By reducing love and affection to disposable kitsch, we are mass producing sociopaths out of our soldiers, and inculcating what I believe to be the real essence of a fascist personality structure. My own provisional definition of fascism, a mere paraphrase of Wilhelm Reich and Roger Griffin, is the following:
Fascism is the progressively all-inclusive and martial re-organization of society according to a violent re-assertion of masculine stereotypes through symbols of nationalism and ethnicity. Fascists call for a re-awakened virility to rejuvenate the nation.
This assertion of "virility" is the reaction to what fascists fear: everything feminine. Historian Roger Griffin has written that the fascist reality is "a radical misogyny or flight from the feminine, manifesting itself in a pathological fear of being engulfed by anything in external reality associated with softness, with dissolution, or the uncontrollable."
The avenue of research for this subject should follow the lead of Klaus Theweleit ("Male Fantasies", 1977) and Dagmar Herzog ("Sex After Fascism", 2005).
And people serious about pursuing this subject must stop being afraid to look at and refer to internet pornography for their evidence and proof. It's ubiquitous and taboo at the same time, and scholars act as if it didn't exist.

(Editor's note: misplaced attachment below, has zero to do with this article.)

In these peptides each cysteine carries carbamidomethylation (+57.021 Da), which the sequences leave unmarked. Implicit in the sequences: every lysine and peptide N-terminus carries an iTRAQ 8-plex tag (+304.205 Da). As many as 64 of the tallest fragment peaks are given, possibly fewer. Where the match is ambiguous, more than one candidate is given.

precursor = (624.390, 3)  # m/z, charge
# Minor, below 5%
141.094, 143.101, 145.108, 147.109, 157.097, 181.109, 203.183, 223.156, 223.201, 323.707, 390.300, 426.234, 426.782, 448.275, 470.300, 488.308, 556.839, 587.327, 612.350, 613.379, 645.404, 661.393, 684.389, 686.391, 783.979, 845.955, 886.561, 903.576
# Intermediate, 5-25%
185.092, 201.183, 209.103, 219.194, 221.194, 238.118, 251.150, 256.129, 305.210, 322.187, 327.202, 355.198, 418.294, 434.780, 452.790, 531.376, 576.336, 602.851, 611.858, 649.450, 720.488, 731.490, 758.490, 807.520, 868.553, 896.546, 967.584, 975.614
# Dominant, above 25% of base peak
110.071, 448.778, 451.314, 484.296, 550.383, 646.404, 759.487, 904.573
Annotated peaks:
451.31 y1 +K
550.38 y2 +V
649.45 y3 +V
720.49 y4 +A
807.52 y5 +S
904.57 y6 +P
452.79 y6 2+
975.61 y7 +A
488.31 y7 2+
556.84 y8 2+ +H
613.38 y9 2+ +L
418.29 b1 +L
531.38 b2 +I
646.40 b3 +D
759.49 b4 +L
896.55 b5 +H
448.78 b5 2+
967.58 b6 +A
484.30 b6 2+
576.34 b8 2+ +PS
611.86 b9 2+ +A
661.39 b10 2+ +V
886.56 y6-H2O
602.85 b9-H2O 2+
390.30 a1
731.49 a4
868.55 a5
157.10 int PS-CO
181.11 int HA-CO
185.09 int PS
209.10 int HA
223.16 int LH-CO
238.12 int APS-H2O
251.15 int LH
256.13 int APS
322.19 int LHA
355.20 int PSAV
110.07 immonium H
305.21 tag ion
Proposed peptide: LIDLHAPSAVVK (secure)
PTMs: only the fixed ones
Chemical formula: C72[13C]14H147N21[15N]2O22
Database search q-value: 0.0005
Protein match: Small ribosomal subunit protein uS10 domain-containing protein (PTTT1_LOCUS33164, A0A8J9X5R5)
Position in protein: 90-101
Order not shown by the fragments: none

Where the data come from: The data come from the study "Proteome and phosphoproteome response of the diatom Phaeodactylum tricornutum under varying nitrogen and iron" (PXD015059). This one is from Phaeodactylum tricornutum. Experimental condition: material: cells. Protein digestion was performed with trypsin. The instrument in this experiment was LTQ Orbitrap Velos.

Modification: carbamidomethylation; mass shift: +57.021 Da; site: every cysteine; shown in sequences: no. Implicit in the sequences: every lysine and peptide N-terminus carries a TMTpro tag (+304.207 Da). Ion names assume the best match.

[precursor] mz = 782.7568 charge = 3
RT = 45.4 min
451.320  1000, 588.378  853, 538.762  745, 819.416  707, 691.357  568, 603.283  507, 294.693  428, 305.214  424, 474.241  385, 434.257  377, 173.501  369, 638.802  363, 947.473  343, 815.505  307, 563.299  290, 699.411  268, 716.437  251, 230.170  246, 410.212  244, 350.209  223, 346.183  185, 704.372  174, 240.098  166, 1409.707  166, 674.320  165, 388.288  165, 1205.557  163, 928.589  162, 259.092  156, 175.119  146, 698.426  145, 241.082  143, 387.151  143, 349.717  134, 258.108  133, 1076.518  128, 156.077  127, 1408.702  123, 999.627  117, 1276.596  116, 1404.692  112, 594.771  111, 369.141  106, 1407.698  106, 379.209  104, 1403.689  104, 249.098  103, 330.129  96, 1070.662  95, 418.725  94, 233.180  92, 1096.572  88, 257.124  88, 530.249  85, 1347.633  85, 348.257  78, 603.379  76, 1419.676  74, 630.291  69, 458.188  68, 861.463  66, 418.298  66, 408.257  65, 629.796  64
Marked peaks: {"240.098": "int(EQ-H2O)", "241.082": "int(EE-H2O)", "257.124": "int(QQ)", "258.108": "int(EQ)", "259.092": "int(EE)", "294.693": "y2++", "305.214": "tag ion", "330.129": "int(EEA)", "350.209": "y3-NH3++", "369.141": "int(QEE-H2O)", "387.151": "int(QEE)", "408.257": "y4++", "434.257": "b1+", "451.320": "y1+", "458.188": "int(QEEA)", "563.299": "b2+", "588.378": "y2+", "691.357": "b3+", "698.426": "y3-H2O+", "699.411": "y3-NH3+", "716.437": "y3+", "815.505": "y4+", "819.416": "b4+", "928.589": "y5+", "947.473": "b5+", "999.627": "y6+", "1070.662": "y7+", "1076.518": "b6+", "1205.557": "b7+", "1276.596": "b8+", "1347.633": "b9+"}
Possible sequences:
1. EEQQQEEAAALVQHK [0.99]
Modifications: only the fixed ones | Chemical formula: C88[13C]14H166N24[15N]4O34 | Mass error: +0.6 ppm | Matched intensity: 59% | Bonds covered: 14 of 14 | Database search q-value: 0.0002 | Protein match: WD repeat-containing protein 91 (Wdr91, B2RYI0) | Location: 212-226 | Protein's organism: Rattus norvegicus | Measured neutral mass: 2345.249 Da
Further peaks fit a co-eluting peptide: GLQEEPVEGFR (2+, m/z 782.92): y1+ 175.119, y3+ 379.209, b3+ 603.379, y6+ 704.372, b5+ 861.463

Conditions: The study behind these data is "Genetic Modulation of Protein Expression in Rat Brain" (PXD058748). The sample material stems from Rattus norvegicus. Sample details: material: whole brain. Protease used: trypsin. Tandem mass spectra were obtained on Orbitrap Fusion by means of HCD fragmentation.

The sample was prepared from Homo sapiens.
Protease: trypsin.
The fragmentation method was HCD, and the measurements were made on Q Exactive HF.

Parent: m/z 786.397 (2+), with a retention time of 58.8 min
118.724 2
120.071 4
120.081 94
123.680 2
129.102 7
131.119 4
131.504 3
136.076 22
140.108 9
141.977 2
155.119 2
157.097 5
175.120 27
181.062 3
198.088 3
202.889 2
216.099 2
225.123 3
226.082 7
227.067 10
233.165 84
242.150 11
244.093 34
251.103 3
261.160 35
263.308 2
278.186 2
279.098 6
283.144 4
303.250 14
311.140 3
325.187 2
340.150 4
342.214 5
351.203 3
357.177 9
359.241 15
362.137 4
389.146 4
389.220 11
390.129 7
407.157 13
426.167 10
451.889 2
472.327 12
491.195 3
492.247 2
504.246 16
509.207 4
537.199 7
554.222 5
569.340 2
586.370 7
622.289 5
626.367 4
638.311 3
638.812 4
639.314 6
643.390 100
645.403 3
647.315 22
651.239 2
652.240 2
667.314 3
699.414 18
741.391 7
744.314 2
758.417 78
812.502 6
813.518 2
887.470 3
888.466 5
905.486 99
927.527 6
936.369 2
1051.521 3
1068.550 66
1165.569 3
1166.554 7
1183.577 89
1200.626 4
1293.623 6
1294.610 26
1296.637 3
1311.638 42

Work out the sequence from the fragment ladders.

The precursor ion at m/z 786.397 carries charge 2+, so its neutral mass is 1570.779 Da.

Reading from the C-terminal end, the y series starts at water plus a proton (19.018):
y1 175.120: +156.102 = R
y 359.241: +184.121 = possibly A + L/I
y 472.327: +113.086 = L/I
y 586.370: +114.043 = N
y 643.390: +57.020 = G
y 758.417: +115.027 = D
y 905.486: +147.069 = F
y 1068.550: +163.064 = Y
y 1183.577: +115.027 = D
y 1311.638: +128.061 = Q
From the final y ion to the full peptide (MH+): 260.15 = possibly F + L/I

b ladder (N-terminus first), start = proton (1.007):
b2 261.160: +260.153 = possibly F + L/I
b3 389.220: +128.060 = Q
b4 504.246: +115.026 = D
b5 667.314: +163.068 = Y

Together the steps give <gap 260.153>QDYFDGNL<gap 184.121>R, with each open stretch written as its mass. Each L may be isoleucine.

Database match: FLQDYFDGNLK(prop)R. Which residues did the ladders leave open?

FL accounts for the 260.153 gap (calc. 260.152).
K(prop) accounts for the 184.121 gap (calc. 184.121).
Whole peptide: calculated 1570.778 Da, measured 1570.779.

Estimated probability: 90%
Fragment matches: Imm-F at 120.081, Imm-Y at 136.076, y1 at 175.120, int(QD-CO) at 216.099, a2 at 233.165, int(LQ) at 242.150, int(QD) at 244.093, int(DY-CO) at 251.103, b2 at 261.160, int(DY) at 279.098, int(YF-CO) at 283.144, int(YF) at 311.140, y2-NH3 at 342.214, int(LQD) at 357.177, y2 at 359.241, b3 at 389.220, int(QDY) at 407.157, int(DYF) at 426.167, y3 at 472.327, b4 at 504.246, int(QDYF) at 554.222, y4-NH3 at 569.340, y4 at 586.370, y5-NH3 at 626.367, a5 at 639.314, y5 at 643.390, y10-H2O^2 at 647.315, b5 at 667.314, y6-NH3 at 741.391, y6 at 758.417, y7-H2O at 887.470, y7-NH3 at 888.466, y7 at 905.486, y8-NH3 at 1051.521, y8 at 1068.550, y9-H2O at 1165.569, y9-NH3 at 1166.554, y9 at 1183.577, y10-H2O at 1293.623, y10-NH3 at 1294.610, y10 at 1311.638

The Road from "sexandsubmission.com" to Abu Ghraib may be a tortuous stretch, but it is not a long one.
My response would be, "it's a reasonable question to ask." It's not hysterical. Does one understand that something is definitively "fascist" these days only in retrospect? What would it mean to use the term in a descriptive, accurate way today?
In terms of the recent legislation we've seen, the post-911 shredding, the constitution, particularly the first amendment and the right to a fair trial, have been gutted. Our elections are rigged, our Supreme Court is stacked... what alternative are we left with?
And yet Americans are still so complacent, apathetic, and invested in the middle class American dream — regardless if it has an economic basis or not — that they haven't notice there's no THERE THERE anymore. But ultimately they will.
I do have one concern about my objectivity, and that is my age and the perhaps innocent naive I bring with it.